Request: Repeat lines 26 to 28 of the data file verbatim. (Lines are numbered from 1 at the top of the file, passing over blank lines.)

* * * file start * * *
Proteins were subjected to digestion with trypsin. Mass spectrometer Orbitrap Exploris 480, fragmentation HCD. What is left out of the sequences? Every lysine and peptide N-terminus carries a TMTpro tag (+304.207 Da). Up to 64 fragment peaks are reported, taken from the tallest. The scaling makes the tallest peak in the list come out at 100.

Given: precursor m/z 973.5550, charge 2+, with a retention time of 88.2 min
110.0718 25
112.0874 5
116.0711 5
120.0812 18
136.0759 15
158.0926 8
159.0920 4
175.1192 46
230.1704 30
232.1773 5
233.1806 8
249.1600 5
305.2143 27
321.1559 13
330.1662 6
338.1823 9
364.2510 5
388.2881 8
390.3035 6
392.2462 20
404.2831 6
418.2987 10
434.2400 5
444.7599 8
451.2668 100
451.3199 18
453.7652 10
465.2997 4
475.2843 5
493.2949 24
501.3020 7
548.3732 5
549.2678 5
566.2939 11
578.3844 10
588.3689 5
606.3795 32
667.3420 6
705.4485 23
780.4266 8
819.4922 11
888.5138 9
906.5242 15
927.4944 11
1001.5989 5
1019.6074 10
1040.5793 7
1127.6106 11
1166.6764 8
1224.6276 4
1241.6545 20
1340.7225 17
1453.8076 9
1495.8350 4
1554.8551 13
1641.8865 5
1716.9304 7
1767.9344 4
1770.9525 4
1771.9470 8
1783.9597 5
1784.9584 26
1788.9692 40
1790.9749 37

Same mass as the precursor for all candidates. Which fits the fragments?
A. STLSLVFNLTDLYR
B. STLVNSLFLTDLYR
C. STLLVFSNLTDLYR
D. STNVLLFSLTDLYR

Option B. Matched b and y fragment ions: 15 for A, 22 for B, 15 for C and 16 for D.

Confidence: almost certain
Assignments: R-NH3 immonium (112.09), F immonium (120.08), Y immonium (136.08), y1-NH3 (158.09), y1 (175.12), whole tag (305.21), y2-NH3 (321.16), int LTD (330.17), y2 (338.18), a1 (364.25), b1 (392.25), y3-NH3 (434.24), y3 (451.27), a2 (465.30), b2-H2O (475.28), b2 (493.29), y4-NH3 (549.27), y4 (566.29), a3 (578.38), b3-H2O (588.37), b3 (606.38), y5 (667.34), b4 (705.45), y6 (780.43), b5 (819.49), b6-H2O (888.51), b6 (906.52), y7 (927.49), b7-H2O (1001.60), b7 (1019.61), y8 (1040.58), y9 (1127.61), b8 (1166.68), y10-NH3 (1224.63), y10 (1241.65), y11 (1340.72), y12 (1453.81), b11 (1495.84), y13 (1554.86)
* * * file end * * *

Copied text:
444.7599 8
451.2668 100
451.3199 18